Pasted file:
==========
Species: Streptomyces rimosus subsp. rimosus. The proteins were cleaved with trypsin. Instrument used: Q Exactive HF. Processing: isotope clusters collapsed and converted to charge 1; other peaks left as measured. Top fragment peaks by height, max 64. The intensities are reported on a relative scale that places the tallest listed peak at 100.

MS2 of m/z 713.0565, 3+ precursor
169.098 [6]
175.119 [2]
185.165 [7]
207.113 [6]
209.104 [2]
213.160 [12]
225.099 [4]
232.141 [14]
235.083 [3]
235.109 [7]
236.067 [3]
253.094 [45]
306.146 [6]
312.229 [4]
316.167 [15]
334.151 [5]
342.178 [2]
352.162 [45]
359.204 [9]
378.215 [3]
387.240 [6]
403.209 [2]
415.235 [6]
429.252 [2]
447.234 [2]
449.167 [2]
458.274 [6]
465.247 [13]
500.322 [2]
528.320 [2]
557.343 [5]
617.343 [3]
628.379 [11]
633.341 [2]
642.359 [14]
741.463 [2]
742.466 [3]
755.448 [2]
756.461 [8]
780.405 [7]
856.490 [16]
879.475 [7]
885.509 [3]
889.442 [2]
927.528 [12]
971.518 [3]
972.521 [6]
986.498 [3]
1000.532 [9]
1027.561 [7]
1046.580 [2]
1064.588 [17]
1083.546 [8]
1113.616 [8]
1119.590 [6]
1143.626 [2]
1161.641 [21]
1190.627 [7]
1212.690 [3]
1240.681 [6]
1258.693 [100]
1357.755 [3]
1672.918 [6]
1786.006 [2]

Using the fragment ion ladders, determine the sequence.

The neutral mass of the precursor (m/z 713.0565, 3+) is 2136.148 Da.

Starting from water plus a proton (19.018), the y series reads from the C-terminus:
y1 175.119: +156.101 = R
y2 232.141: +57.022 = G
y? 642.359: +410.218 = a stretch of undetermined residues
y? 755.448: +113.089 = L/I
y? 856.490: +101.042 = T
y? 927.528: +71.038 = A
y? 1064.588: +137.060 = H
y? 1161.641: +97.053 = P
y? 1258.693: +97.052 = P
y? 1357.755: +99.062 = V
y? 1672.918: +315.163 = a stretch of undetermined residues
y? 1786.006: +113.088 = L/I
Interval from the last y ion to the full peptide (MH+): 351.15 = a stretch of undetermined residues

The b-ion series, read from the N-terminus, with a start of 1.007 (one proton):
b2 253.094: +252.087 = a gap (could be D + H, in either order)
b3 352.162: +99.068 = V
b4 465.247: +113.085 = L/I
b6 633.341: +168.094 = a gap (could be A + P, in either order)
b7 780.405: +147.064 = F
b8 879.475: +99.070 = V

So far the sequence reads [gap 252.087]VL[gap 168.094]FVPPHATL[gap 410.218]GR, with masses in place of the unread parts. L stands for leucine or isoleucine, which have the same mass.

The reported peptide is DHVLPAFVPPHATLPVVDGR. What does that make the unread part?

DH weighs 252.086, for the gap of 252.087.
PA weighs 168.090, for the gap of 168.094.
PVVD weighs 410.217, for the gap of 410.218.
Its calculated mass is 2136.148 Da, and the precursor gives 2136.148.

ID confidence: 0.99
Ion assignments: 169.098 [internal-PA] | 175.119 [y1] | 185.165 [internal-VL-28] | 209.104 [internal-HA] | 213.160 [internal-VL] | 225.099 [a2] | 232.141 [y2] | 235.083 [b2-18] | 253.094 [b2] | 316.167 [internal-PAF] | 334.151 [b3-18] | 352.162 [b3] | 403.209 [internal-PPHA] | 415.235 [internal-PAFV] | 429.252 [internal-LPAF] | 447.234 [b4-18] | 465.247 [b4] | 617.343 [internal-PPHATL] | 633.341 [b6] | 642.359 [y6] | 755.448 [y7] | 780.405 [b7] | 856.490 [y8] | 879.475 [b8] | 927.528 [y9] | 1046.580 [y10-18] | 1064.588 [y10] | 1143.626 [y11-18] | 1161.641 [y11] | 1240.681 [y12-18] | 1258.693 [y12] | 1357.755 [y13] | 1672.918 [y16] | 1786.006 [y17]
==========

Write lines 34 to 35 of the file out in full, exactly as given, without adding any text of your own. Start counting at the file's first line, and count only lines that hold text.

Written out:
617.343 [3]
628.379 [11]